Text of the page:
For non weavers it seems a difficult and daunting tsak to get the yarn from the skeins onto the looms, known as ‘warping the loom’ in weaving lingo. I am sure the job is similar with weavers around the world but here I will show you how our artisans in Guatemala warp their looms.
If the yarn is in skeins the weaver winds it onto spools. These are homemade spools and the winder you can see is made from a bicycle wheel and is done for warping the foot pedal looms.
The process is a little different for the backstrap loom but the yarn still needs to be warped and the transferred to the loom. Typically they just lay the yarn on the yarn winder also called a swift and put the yarn on the warping board from there.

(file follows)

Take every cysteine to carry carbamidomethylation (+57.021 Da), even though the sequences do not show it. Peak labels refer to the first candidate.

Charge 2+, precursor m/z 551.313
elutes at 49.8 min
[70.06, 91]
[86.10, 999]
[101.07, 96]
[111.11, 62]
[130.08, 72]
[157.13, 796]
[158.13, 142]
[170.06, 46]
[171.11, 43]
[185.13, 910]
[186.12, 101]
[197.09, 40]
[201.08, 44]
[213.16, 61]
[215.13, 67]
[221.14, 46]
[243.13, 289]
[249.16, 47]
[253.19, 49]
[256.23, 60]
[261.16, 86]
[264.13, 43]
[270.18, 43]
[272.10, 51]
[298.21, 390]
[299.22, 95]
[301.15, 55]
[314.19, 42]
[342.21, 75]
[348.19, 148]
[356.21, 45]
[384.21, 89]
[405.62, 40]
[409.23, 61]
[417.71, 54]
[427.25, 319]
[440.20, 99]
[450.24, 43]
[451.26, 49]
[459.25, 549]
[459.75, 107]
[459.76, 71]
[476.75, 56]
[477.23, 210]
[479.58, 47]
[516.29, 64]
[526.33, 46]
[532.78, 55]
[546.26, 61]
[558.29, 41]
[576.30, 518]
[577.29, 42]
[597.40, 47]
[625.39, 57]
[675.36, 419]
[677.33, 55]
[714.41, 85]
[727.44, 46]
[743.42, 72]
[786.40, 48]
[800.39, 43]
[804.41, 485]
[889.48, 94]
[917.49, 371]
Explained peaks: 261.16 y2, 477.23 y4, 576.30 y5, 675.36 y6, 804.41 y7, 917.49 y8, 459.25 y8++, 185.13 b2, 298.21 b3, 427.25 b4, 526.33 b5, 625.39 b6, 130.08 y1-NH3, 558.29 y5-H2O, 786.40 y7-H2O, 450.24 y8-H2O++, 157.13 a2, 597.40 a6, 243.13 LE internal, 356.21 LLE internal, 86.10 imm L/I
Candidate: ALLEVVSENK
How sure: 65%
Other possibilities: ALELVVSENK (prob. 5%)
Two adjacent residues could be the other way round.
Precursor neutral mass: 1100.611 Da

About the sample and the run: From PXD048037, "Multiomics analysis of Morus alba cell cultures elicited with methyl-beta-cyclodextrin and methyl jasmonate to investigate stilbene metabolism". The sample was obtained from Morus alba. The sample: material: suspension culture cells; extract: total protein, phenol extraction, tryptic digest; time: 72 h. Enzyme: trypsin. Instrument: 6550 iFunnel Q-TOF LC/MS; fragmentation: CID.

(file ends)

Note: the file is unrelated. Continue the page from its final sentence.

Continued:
It is incredible to me that weavers can plan the weaving and get the yarn on the huge warping board/ wheels in the needed pattern for the large floor looms. Below is the urdidor / warping wheel used for the foot pedal loom by our artisans.
After the yarn has been warped it is transferred to the loom and the weaving begins.
Hand weaving is very labor intensive but produces beautiful textiles that will last for years. Our artisans produce several weights of cloth on their floor looms and backstrap looms- from fine dress weight cloth to heavy upholstery weight textiles.
We have a wide assortment of their weavings in our online webstore here
and also in our Etsy shop here.